Response: Answers on mental health not in our genes

Chris Breen responds to comments on his article in our last issue on mental health

It may be unwise to rule out genes playing any role in mental health, but if they do it is likely to be a complex one that is only a small part of the picture.

The social and environmental contribution to mental illness is even more important than for other illnesses. The human mind and disorders of it are deeply shaped by our social environment.

Blaming the genes of those imprisoned on Nauru or Manus, where over half are currently suffering serious mental health conditions, would be both cruel and implausible.

The reference in my original article to “interactions between genes and the environment that predispose some people to dealing better or worse with particular situations” meant no blame attribution.

I was referring to the many environmental factors that can affect the onset of mental illness, for example class, family support, age, physical health, and the experience of oppression like sexism or homophobia. Those driven to mental illness are in no sense “weaker”.

The claim that genetic tendencies to mental health problems have been well established does not stand up on available evidence. Even if it turns out there are genetic “tendencies” for some disorders, this can’t explain why some people who develop mental health issues are fine at some times, but not at others. And it can’t explain the sheer numbers.

Forty five per cent of the Australian population will experience a mental health issue in their lifetime. That can’t all be down to genetics. If it was then you might as well say the problem is having human genes.

Genetics also cannot explain why mental health issues have been rising. One study reports rates today five times that of the 1930s.

There have been claims that genes are responsible for everything from IQ scores, to poverty or gender differences. But these studies ultimately assume that the unequal world we live in is the natural order of things, not something that contributes to these problems.

As one recent paper looking at widespread concerns about the growing lack of reproducibility and indeed false results in some scientific fields put it, “For many current scientific fields, claimed research findings may often be simply accurate measures of the prevailing bias”.1

All the studies Heather provides are meta-analyses. Meta-analysis is highly dependent on selection criteria. It can play a role in science, but is dependent on the quality of the studies it includes. Further the meta-analyses provided all include a number of twin studies. These have a long history of misuse and systematic bias.

One problem is that twins often share the same environment. It is also difficult to find enough identical twins for statistically useful results.2 In regard to suicide, there are only very small numbers of identical twins who commit suicide each year. A twin study looking for a genetic link to suicide is therefore unlikely to produce meaningful results.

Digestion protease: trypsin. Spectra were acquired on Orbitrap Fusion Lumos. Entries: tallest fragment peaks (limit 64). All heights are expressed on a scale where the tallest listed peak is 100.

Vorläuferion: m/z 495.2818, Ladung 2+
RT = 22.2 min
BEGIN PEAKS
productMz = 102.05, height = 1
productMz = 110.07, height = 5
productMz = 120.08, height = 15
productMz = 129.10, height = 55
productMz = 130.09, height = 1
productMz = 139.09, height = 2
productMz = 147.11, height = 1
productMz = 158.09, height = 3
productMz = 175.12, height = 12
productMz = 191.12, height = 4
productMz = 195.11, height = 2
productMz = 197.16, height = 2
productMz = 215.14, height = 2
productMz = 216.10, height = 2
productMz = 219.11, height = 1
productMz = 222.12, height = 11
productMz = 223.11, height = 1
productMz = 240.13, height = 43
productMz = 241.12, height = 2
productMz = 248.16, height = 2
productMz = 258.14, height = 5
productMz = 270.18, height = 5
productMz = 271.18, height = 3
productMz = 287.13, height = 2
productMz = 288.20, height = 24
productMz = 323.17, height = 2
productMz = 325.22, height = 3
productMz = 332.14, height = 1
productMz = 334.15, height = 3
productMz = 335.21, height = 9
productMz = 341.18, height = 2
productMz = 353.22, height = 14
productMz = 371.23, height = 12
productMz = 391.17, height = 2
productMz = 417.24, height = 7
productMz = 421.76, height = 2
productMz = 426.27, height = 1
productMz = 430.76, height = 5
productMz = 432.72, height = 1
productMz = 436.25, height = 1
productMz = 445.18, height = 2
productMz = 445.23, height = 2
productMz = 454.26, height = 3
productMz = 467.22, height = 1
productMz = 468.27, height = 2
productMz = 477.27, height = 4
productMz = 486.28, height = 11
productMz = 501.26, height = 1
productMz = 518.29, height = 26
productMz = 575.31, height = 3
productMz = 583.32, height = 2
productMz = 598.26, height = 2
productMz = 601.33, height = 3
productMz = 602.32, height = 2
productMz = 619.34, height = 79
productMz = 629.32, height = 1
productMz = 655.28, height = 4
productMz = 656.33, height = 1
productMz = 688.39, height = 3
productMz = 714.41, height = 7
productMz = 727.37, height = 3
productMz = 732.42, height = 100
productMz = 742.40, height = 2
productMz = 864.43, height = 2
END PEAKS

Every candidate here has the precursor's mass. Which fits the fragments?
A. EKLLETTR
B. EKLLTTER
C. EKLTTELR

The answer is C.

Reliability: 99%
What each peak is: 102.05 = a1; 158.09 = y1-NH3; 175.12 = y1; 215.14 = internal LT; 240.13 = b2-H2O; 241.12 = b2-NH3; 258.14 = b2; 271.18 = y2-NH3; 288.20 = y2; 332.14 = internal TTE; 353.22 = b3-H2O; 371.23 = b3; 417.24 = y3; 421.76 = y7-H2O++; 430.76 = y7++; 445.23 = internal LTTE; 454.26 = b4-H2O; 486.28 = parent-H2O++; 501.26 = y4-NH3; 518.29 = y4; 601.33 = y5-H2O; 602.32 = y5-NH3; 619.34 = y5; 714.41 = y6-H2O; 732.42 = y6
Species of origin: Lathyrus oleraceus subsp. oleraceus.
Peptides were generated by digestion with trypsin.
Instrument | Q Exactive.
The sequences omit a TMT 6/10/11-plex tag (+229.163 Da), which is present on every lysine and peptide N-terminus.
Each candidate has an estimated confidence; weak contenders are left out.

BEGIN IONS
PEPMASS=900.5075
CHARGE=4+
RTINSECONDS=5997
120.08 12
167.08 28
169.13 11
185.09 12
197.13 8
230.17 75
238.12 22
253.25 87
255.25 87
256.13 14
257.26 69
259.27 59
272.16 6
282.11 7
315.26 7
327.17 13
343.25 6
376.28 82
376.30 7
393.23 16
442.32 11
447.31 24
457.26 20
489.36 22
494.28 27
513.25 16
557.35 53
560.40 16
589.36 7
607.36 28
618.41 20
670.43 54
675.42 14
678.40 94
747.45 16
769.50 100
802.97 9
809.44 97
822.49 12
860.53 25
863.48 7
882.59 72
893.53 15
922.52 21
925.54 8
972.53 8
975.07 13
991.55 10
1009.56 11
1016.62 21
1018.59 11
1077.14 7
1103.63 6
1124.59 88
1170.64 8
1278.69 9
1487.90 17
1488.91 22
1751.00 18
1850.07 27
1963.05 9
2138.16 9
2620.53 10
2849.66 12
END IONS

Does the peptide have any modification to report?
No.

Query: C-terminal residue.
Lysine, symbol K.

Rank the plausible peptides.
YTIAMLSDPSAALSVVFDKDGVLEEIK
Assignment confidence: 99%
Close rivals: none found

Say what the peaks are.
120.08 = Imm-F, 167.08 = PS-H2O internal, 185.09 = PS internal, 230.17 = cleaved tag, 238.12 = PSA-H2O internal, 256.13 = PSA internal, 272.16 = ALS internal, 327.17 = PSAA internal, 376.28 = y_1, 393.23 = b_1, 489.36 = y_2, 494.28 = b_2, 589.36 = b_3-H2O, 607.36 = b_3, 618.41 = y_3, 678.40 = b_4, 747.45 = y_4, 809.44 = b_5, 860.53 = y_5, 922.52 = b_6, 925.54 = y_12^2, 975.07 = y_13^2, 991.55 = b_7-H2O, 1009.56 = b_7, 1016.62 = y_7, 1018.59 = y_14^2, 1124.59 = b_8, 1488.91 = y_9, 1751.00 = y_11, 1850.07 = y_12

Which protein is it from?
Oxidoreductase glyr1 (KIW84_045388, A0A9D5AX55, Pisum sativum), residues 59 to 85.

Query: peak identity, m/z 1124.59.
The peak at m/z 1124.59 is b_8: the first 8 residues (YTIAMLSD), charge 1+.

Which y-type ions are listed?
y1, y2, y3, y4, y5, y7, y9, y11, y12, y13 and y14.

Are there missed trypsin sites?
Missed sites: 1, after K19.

As an example one study provided Genetic Epidemiology of Major Depression: Review and Meta-Analysis includes several twin studies. One of those, by Slater and Shields, used just 67 pairs of identical twins. 16 of the twins identified as schizophrenic were labeled “questionable” as to whether they were monozygotic (identical, from the same egg), or dizygotic (non-identical).

A bewildering array of gene regions have been claimed to be associated with mental illness.

Many studies that do report possible genetic associations report only small effects, many have either not been reproduced or are later contradicted, and there is good reason to believe that many are flawed3.


Not all mental illness is the same, and different disorders can have different causes. But there is a difference between mental illness and diseases such as heart disease or cancer. Because there is no objective definition for either schizophrenia or depression, these illnesses are based on classifying particular symptoms. Unlike diagnosing cancer or heart problems, evaluating behavior is very subjective.

The drugs for depression (SSRIs) and anti-psychotics for schizophrenia were both discovered accidentally (through observing the effects they had on people). In both cases they are treating symptoms, not underlying causes. There is debate within medicine and psychiatry about whether SSRIs are effective.

Anti-psychotic drugs can reduce particular acute symptoms of schizophrenia at first onset, but they are a blunt instrument. They have serious side-effects, including shrinkage of the brain over time, heart conditions and permanent involuntary muscle movements. Some people have described anti-psychotics as a chemical straight jacket. There is some evidence that schizophrenic patients who come off drugs fare better compared to those who continue with them long term.4

Mental illness needs to be treated, but there is evidence that “chemical imbalance” theories are wrong. Treatments based on these theories are problematic. Attempts at genetic explanations are not leading to better treatments. More resources need to be put into increased social support and addressing social problems.


1. John P. A. Ioannidis, Why most published research findings are false PLOS Medicine

2. As an example, the California Twins Autism Study over turned decades of previous autism twin study claims by studying 192 twin pairs, four times as many as any previous study

3. Marcus Munafò and Jonathan Flint, Genetic ‘breakthroughs’ in medicine are often nothing of the sort The Guardian

4. Harrow, Jobe and Faull, Do all schizophrenia patients need antipsychotic treatment continuously throughout their lifetime? Psycholocial medicine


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